“Perplexing Realities: Practicing Relativism in the Anthropocene”
Being realistic about climate change does not require an endorsement of what philosophers call “realism.” What it requires, among other things, is an ongoing recognition of both the multiplicity of realities—experiences, percepts, constructs, and cosmologies—and the possibility of their irreducible difference. Thus, with regard to clashing convictions and denials of anthropogenic global warming, we would do well to acknowledge not only the significance of conflicting material interests but also the existence and power of vested cognitive interests. Constructivist understandings of human cognition are especially useful here, inasmuch as they offer conceptually sophisticated, empirically grounded perspectives on the formation and stabilization of what we call (our) “knowledge” or (their) “beliefs.”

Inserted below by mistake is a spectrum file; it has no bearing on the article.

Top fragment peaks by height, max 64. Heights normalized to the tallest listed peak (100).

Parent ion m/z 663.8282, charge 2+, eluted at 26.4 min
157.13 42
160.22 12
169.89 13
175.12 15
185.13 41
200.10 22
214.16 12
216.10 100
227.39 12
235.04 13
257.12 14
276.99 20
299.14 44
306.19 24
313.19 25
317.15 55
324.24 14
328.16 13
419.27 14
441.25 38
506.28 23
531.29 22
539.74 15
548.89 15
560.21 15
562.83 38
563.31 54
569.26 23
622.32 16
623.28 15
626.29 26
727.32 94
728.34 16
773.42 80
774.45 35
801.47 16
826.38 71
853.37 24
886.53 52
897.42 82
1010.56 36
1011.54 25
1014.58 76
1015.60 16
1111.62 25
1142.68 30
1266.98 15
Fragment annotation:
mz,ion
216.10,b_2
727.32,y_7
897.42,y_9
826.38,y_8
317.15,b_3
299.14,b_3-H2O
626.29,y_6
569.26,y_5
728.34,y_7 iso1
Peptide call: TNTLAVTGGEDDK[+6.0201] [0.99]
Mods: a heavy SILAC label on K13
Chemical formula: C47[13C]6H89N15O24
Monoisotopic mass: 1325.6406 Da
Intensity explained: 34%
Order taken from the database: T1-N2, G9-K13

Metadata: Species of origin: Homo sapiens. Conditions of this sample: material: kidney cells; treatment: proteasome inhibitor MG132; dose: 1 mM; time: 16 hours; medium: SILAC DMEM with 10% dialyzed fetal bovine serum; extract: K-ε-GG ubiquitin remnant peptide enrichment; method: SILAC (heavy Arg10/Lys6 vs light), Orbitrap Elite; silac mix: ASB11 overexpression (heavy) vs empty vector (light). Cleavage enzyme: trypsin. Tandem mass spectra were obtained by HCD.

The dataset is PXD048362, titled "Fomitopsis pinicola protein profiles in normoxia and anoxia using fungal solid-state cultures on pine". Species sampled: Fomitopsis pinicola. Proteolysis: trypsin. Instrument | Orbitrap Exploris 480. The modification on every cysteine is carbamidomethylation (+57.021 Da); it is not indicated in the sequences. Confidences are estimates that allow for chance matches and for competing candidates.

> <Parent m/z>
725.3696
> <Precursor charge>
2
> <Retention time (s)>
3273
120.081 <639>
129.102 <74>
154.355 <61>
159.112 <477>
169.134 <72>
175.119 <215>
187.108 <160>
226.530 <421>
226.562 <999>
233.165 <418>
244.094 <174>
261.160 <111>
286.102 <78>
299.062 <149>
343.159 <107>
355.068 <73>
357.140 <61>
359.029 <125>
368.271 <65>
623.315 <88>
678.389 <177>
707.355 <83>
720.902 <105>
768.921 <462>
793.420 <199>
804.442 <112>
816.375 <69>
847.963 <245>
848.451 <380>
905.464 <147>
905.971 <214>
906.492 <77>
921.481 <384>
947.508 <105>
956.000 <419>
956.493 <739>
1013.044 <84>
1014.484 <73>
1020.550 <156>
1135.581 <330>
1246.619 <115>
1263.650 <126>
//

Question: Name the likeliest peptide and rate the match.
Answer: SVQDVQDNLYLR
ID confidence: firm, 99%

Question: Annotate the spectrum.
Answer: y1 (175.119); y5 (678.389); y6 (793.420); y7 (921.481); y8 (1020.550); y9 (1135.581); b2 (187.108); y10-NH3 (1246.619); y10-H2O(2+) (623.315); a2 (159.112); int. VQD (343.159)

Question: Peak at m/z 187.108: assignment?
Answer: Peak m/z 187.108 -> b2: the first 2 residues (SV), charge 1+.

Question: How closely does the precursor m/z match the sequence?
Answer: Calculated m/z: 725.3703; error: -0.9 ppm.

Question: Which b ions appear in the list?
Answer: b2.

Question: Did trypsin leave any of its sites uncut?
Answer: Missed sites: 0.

Barbara Herrnstein Smith is Braxton Craven Professor Emerita of Comparative Literature and English at Duke University. Her publications include Contingencies of Value: Alternative Perspectives for Critical Theory (1988); Belief and Resistance: Dynamics of Contemporary Intellectual Controversy (1997); Scandalous Knowledge: Science, Truth and the Human (2005); and Natural Reflections: Human Cognition at the Nexus of Science and Religion (2010).